Prime visual story-telling
Adjust, and adjust some more

Excess delay

The hot topic in New York at the moment is congestion pricing for vehicles entering Manhattan, which is set to debut during the month of June. I found this chart (link) that purports to prove the effectiveness of London's similar scheme introduced a while back.


This is a case of the visual fighting against the data. The visual feels very busy and yet the story lying beneath the data isn't that complex.

This chart was probably designed to accompany some text which isn't available free from that link so I haven't seen it. The reader's expectation is to compare the periods before and after the introduction of congestion charges. But even the task of figuring out the pre- and post-period is taking more time than necessary. In particular, "WEZ" is not defined. (I looked this up, it's "Western Extension Zone" so presumably they expanded the area in which charges were applied when the travel rates went back to pre-charging levels.)

The one element of the graphic that raises eyebrows is the legend which screams to be read.


Why are there four colors for two items? The legend is not self-sufficient. The reader has to look at the chart itself and realize that purple is the pre-charging period while green (and blue) is the post-charging period (ignoring the distinction between CCZ and WEZ).

While we are solving this puzzle, we also notice that the bottom two colors are used to represent an unchanging quantity - which is the definition of "no congestion". This no-congestion travel rate is a constant throughout the chart and yet a lot of ink of two colors have been spilled on it. The real story is in the excess delay, which the congestion charging scheme was supposed to reduce.

The excess on the chart isn't harmless. The excess delay on the roads has been transferred to the chart reader. It actually distracts from the story the analyst is wanting to tell. Presumably, the story is that the excess delays dropped quite a bit after congestion charging was introduced. About four years later, the travel rates had creeped back to pre-charging levels, whereupon the authorities responded by extending the charging zone to WEZ (which as of the time of the chart, wasn't apparently bringing the travel rate down.)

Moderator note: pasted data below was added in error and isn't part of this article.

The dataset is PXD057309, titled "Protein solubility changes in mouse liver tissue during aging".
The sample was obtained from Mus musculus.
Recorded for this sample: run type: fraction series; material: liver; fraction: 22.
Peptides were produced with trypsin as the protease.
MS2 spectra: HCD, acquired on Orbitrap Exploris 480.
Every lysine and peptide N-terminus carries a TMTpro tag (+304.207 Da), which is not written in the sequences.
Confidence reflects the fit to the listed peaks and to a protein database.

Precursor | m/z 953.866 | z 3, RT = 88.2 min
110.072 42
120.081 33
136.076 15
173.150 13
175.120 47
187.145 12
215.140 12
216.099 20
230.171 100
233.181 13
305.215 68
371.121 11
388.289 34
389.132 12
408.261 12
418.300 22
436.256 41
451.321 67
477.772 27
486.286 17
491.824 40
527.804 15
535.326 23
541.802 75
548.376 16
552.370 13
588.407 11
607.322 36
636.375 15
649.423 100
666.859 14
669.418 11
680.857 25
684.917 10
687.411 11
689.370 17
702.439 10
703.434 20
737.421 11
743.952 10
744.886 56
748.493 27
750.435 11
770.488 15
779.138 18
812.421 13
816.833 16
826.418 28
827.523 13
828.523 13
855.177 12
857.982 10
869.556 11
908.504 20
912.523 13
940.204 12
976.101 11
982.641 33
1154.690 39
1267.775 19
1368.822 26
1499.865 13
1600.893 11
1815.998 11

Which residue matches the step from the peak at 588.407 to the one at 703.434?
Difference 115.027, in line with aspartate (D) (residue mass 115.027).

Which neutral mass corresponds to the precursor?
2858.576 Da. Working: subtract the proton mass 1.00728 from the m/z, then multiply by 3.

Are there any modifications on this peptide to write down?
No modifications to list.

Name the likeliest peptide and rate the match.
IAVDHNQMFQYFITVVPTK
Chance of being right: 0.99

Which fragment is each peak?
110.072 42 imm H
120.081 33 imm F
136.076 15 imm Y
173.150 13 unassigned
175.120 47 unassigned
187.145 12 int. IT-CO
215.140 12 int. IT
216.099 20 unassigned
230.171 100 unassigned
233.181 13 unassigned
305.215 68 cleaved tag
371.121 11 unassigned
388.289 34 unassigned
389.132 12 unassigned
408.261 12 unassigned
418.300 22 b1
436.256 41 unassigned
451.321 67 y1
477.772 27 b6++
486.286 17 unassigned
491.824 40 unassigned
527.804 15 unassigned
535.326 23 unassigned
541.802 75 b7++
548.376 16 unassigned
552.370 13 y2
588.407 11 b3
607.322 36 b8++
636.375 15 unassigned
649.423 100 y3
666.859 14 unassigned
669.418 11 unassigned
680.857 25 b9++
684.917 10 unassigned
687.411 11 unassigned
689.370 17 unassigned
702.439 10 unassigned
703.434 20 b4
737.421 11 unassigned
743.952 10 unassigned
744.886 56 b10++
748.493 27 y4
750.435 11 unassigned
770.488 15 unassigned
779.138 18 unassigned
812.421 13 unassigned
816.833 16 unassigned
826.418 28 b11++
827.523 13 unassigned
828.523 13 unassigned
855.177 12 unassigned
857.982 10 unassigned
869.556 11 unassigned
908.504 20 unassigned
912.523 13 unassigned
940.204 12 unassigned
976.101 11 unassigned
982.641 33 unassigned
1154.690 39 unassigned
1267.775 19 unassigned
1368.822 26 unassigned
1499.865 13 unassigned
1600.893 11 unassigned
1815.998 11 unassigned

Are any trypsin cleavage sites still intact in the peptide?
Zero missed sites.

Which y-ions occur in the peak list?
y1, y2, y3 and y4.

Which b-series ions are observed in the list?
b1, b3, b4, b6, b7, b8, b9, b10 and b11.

Instead of that story, the excess of the chart makes me wonder... the roads are still highly congested with travel rates far above the level required to achieve no congestion, even after the charging scheme was introduced.


I started removing some of the excess from the chart. Here's the first cut:


This is better but it is still very busy. One problem is the choice of columns, even though the data are found strictly on the top of each column. (Besides, when I chop off the unchanging sections of the columns, I created a start-not-from-zero problem.) Also, the labeling of the months leaves much to be desired, there are too many grid lines, etc.


Here is the version I landed on. Instead of columns, I use lines. When lines are used, there is no need for month labels since we can assume a reader knows the structure of months within a year.


A priniciple I hold dear is not to have legends unless it is absolutely required. In this case, there is no need to have a legend. I also brought back the notion of a uncongested travel speed, with a single line (and annotation).


The chart raises several questions about the underlying analysis. I'd interested in learning more about "moving car observer surveys". What are those? Are they reliable?

Further, for evidence of efficacy, I think the pre-charging period must be expanded to multiple years. Was 2002 a particularly bad year?

Thirdly, assuming WEZ indicates the expansion of the program to a new geographical area, I'm not sure whether the data prior to its introduction represents the travel rate that includes the WEZ (despite no charging) or excludes it. Arguments can be made for each case so the key from a dataviz perspective is to clarify what was actually done.


P.S. [6-6-24] On the day I posted this, NY State Governer decided to cancel the congestion pricing scheme that was set to start at the end of June.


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